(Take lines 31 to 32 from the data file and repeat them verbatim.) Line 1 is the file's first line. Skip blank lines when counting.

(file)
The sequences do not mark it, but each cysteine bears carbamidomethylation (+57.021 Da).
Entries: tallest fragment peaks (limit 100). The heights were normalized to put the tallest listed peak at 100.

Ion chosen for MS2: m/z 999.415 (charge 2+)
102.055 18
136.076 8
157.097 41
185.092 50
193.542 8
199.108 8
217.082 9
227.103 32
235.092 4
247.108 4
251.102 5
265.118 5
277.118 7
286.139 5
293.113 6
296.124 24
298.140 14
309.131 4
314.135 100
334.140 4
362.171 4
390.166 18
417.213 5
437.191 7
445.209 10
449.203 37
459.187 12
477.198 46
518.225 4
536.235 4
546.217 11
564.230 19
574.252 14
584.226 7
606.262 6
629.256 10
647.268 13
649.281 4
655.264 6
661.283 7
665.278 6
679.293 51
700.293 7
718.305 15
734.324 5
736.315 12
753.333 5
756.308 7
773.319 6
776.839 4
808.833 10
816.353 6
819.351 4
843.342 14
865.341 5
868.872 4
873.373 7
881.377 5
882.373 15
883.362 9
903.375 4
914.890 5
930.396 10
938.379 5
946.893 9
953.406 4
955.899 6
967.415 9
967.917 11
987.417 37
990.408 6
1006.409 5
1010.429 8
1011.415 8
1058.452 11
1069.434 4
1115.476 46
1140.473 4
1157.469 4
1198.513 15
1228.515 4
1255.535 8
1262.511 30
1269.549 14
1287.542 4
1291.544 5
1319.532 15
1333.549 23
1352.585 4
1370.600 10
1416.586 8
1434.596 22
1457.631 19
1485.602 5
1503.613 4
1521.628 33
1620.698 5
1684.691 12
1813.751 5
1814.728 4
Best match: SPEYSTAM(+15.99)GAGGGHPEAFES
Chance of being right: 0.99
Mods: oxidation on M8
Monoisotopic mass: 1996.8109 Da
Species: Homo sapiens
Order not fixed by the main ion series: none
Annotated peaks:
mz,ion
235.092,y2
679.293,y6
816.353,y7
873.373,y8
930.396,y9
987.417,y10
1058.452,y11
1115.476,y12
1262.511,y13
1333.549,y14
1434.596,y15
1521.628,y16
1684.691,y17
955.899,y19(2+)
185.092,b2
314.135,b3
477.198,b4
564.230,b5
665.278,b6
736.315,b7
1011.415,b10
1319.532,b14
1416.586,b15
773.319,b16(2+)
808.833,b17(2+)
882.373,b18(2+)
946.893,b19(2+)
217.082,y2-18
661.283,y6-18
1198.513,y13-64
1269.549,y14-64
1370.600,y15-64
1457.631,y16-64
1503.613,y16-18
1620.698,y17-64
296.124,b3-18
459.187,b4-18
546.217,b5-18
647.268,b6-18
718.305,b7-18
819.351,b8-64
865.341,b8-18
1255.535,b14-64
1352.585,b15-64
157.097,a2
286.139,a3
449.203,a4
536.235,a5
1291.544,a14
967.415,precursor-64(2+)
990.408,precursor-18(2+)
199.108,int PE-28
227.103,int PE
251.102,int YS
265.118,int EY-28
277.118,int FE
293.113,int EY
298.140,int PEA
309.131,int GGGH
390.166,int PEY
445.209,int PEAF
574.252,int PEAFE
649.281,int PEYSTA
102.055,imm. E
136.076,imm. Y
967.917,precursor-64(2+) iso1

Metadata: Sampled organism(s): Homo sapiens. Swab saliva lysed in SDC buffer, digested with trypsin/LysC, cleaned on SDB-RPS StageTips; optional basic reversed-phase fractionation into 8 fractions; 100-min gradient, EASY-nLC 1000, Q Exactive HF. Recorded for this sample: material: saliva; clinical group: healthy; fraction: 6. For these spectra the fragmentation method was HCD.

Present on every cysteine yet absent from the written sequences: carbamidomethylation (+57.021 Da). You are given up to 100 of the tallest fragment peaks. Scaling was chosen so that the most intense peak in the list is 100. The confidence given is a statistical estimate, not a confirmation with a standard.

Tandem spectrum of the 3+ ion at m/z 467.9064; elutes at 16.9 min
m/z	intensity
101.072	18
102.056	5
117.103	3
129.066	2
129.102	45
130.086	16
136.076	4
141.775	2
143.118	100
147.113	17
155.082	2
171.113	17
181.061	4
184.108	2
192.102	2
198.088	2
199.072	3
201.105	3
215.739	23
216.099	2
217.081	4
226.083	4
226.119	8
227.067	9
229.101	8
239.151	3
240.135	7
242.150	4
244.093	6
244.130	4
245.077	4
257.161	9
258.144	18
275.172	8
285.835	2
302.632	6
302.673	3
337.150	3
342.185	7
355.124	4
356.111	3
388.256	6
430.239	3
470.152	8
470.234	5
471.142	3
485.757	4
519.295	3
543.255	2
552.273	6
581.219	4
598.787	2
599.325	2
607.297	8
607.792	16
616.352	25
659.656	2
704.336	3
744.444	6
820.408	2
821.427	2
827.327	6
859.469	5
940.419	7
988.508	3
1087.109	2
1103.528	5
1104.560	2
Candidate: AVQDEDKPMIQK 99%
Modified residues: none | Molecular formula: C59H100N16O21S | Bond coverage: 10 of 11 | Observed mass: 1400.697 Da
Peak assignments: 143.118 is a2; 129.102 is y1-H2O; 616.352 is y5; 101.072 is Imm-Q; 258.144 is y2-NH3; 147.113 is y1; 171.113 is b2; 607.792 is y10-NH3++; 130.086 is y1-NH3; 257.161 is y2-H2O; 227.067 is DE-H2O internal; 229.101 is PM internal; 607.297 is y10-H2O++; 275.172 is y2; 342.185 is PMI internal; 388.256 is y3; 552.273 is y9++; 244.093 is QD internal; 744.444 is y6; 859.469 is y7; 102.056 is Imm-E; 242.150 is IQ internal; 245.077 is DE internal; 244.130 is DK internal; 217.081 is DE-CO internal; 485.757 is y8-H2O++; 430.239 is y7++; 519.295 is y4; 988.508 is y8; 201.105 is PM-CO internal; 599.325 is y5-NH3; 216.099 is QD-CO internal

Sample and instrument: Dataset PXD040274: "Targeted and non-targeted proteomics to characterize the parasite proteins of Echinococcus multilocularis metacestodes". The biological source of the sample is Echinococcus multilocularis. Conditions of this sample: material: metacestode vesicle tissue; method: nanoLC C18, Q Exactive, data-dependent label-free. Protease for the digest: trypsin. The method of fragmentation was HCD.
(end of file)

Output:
477.198 46
518.225 4